Last week, I was invited to do a coding dojo for the Java user group in Bergen. I chose a format that let people work more independently rather than the classical style of “lots of people passing the keyboard around and looking on the code on a projector”. The result was an informal, competitive and engaged workshop where people continued playing with the exercise long after the official program was over. While drinking and socializing, of course.
I found the format useful, and perhaps this blogpost will useful to others who would like to organize a coding workshop.
Part I: A longer introduction
In order to get people to have a shared vision of the activities of the workshop, we started slower than I’ve sometimes seen in other workshops. First, everyone in the room said a few words about what they were hoping to get out of the evening. Then, I demonstrated a simple exercise together with @karianneberg. In the exercise, we demonstrate how to do pair programming and test-driven development. After the demo, we discussed what aspects of this way of working were surprising or different from what the audience was used to.
Take-aways: Coding dojos often throw the participants out on deep water right away. By instead showing an idealized pair-programming session, we provided a model for the participants to follow.
Part II: Exercise
We started out with the simplest programming exercise I’ve been able to come up with: Calculate whether a year is a leap year. I took the instructions for of the exercise from @jonjagger‘s Cyber Dojo tool. The participants worked in pairs on this exercise.
Cyber Dojo can be a frustrating tool, and I offered people the option to use it or not as they wanted. In the end, almost all the pairs chose to use it for the first exercise. And we could see how their work was progressing on the projector.
After everyone had completed the leap year exercise, we switched around the teams and worked on an exercise to translate Arabic numerals to Roman numerals. Here, too, I used the instructions from Cyber Dojo. However, due to various problems, we decided not to use Cyber Dojo as the programming environment for this exercise.
We did a brief retrospective after each exercise. I decided to mostly use this chance to ask “too much or too little questions”, like “do you feel it would’ve been faster if you’d taken larger or smaller steps?”, “do you think you refactored too early or too late”, “did you switch which person in the pair was using the keyboard too much or too little”, “did you spend too much or too little time thinking about how you would solve the problem”, etc.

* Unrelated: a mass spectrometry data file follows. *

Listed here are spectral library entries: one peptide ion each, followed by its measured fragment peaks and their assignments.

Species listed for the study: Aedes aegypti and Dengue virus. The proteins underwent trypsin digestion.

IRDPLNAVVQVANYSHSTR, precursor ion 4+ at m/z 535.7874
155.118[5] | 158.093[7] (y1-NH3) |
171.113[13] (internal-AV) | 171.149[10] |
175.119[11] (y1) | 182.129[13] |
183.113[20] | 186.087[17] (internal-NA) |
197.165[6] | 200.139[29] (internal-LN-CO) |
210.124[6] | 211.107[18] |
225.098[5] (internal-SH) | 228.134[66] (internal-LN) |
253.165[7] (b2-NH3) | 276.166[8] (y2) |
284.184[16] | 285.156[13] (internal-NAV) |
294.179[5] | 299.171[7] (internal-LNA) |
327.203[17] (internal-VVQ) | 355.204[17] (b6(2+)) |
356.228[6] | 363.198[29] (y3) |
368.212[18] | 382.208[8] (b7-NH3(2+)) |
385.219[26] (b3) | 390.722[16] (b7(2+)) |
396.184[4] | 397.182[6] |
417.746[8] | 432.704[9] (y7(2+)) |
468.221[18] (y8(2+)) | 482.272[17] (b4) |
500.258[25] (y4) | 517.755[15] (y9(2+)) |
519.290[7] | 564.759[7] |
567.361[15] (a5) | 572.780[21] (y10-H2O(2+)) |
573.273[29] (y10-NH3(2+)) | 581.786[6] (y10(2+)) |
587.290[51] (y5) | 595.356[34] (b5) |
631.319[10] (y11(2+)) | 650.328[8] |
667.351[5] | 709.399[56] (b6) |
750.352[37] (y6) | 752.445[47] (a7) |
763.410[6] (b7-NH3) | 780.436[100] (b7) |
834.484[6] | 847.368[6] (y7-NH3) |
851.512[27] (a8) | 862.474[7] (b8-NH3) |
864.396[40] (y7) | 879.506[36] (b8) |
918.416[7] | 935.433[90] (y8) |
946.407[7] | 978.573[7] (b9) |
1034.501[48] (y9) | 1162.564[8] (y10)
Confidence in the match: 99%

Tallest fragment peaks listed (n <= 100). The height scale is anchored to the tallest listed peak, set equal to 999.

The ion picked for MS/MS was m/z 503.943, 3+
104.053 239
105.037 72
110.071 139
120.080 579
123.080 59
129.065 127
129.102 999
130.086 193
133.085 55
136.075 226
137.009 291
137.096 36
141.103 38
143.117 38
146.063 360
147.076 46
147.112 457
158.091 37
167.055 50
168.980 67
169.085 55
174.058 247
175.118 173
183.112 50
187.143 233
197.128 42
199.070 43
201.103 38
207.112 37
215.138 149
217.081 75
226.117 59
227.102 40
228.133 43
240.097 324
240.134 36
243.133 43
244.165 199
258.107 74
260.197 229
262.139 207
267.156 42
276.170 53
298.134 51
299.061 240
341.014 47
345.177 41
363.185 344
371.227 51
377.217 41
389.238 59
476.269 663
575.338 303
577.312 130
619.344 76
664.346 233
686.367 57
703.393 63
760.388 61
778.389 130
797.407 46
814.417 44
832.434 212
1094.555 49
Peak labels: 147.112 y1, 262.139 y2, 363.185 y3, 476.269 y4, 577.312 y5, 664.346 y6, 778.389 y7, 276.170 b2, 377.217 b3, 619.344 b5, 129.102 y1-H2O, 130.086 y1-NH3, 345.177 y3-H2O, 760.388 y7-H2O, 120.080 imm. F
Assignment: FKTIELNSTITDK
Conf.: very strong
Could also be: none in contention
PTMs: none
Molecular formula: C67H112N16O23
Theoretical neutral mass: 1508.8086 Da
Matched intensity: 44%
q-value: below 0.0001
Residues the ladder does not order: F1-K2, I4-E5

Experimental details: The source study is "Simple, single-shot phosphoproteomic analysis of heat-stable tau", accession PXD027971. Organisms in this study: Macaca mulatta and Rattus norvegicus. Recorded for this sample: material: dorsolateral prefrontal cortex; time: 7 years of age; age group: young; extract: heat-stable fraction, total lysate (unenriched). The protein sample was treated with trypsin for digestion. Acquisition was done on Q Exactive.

Take-aways: Coding dojos usually practice a stylized form of programming with as small steps as possible. By reflecting on how it would be to work with the same problem in a less forced way, it’s easier for people to find out how they can apply what they learn to their day-to-day work. In particular, the discussion about how big the TDD-steps should be brought up a lot of interesting debate.
I usually try to have bigger exercises, like Yahtzee scoring or Poker hands. I found the smaller exercises to work very well for this workshop as this part ended up acting as a warm-up for the competition.
Cyber dojo experiences (mostly for Jon): I’ve used the Cyber Dojo a few times now. It’s an interesting tool, and I find Jon’s idea about taking away features to avoid distractions to be a good strategy in general. However, I usually find that to some level, the tool becomes a distraction because of its limitations. In particular, I think the groups would’ve wanted to continue using it if they didn’t have to work so with the build script and if they could’ve switched between files and run the tests using the keyboard. The groups miss code completion etc, but are willing to accept these shortcomings because of the community and competitive aspects of the tool.
The real killer, however, was the setup. Using a Windows box, I didn’t get the Cyber Dojo to run natively. I tried using a VirtualBox setup, but kept running into technical problems. In the end, I decided to risk using Jon’s hosted dojo at http://cyber-dojo.com. Sadly, it turned out that Jon was doing upgrades of that system halfway through our dojo. Too bad, but as he provides this service out of the goodness of his heart, I knew the risks.
Part III: Competition
After the exercises, we had a competition where people got to use or ignore what they’d learned as they saw fit. The competition used the Extreme Startup workshop. There’s a lot to be said about it, and I’ll write a future blogpost on Extreme Startup.
Cyber dojo and extreme startup both create a competitive and social environment for small groups to practice programming. This can create really fun workshops. The Bergen Java User Group kept playing with Extreme Startup until midnight.
I will use Extreme Startup as a workshop in the future. Hopefully I will add more questions, too. I may use Cyber Dojo again, but I’m hoping for some changes to the software before doing so. As it is, there are too many aspects that distract the users.